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Is Collusion a 21st Century Skill?

December 6, 2009

Yesterday, as I checked my email during a break in the OAGC Coordinator Division workshop, “Enhancing 21st Century Skills,” one item in my in-box stood out.   The subject line of the daily Ed Week Update, ironically, was, “Motives of 21st-Century-Skills Group Questioned.”

Shady Motives Behind P21 Group?

The Partnership for 21st Century Skills (P21) has no small number of critics, many due to educational or political ideological differences. Apparently, there is a new set of critics who believe that technology companies are marketing 21st Century Skills as a way to push technology (i.e. spending on technology) in the classroom.  Despite the concerns of critics, Ohio has recently become the 14th state to be accepted as a member of P21, run by Ken Kay, a former executive director for an information technology policy group.

Kay vs. Kim

As an interesting aside, the Ohio Department of Education also has an on-going relationship with creativity guru, Daniel Kim, who has been a steady presence at the Governor’s Institute for Creativity.  A few weeks ago, Kim delivered what at least one attendee felt was a very anti-technology keynote at the recent Ohio School Boards Association conference. Apparently, Kim likened social media to the evil Borg from Star Trek. Considering Kim is still using an overhead projector to deliver his keynotes, I think his views should not be surprising to anyone.

What are the 21st Century Skills?

So what are these 21st century skills and what do they mean for high ability students? The first part of this question is easy. As outlined by the P21 group, 21st century skills generally include:

• Creativity and Innovation
• Critical Thinking and Problem Solving
• Communication and Collaboration
• Information Literacy
• Media Literacy
• ICT (Information, Communications and Technology) Literacy
• Flexibility and Adaptability
• Initiative and Self-Direction
• Social and Cross-Cultural Skills
• Productivity and Accountability
• Leadership and Responsibility

To gifted educators, the first few look pretty familiar, don’t they? Nevertheless, the second part of the question about how these skills relate to gifted students appears to be difficult to answer.  As OAGC was putting on a workshp about 21st century skills and gifted students, I began to ask state and national level education experts about the relationship.  The answers I received were largely the same: a blank look and ultimately a conclusion that gifted education already includes many of these 21st century skill building attributes. But does it really? I, for one, think we could badly use more “flexibility and adaptability” in the treatment of high ability students in most districts.  And let’s assume most gifted professionals are already well-versed in teaching 21st century skills – especially the areas of “creativity and innovation” and “critical thinking and problem solving.”  Why aren’t school districts clamoring for these gifted professionals to train others in the districts?  It seems these days, that many districts instead are trying to find ways to eliminate gifted positions.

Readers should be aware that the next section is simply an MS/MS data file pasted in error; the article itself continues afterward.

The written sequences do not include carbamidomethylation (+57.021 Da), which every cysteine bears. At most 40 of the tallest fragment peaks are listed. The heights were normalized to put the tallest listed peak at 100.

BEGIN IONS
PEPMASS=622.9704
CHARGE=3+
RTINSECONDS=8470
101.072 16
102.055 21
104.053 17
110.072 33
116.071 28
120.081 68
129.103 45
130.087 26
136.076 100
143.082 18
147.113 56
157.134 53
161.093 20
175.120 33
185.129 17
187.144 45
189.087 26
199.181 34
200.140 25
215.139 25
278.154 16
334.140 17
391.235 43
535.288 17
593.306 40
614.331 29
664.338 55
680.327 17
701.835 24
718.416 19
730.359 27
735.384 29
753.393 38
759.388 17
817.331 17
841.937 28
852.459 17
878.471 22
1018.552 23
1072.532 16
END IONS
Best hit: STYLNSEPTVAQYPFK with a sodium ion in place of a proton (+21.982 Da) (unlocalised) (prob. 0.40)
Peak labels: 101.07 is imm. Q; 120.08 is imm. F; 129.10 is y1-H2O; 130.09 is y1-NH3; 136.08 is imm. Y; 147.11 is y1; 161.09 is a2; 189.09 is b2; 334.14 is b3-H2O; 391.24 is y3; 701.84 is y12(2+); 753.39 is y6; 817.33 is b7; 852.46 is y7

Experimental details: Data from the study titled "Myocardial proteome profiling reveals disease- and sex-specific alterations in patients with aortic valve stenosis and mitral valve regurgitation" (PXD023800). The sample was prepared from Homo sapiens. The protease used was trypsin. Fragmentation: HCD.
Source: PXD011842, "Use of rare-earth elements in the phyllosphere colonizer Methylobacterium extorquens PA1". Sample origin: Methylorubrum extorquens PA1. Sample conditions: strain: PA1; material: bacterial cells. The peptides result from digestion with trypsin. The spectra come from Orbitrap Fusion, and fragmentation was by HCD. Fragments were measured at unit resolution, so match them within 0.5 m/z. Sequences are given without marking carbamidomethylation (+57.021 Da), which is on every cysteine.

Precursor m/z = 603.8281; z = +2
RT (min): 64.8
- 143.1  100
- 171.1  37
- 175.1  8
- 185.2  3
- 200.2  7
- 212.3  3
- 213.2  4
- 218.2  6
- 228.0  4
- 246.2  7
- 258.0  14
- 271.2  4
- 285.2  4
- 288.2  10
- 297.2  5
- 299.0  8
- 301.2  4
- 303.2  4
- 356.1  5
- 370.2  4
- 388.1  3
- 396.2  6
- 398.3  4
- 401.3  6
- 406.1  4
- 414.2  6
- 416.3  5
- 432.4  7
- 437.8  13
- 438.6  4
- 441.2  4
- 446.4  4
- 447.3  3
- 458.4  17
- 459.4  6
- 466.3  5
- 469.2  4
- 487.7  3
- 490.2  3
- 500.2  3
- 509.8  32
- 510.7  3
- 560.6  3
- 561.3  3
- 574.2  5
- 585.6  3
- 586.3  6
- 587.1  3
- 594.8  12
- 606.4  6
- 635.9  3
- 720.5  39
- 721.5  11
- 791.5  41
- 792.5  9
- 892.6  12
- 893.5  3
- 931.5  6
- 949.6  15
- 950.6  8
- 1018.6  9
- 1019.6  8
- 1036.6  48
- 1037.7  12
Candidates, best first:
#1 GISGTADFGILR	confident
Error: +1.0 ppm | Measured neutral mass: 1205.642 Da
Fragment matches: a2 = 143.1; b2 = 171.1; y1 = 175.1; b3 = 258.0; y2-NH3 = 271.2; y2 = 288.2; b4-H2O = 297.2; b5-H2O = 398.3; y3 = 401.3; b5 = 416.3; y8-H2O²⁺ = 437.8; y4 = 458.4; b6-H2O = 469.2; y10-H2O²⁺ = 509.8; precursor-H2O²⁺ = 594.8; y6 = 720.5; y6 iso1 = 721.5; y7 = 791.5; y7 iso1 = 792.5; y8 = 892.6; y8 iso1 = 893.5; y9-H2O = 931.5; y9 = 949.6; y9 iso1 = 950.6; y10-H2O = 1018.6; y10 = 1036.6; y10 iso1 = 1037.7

21st Century Questions

There does seem to be a void when it comes to defining 21st Century Skills for high ability students.  So, I throw the following questions out there:  What are the 21st century skills needed for gifted and high ability children? Are they any different than they are for other children? Are some more important than others? Also, who will win out in the Kay vs. Kim fight over Ohio education technology ideology? And finally, is it appropriate for a quasi-Luddite to use Star Trek references? What do you think?

3 Comments leave one →
  1. December 6, 2009 4:43 pm

    Take on this challenge – I maintain that no educational framework (at school, district, state, or university levels) includes the word “visual” in its list of core skills for general education. Can you prove me wrong?
    Look for that typical list of “written communication, oral communication, quantitative literacy,” etc. and ask yourself why “visual communication” or “visual literacy” is never included.

  2. Eric permalink
    December 6, 2009 8:10 pm

    who will win out in the Kay vs. Kim fight over Ohio education technology ideology?

    Tech loses–it got a lowballed “phase in.”

    Meanwhile, C. J. Prentiss and friends of Bill Ayers win. C.J.’s engagement coordinators and linkage coordinators were fully funded (but districts aren’t accountable for using these funds as directed, right?). The friends of Bill Ayers got teacher residency, district inspections by ed school faculty (an “inspectorate”), and building managers.

    Perhaps you were hoping the Governor’s roadmap for education reform and economic revival would actually help concerned citizens follow the money.

    But for asking, you win a gifted puzzler: What’s the smallest circular firing squad in which the innocent in the middle escapes unharmed? How could Daniel Kim, Ken Kay, and the friends of Bill Ayers make it happen?

    • anngift permalink*
      December 7, 2009 12:22 pm

      First of all, C.J. Prentiss is retired, and no one at the state level on either side of the aisle would question her commitment to bringing opportunities for urban school children. I admit, I am scratching my head over the Bill Ayers comments. But I do agree that, generally speaking, Ohio is behind in state level education technology policy.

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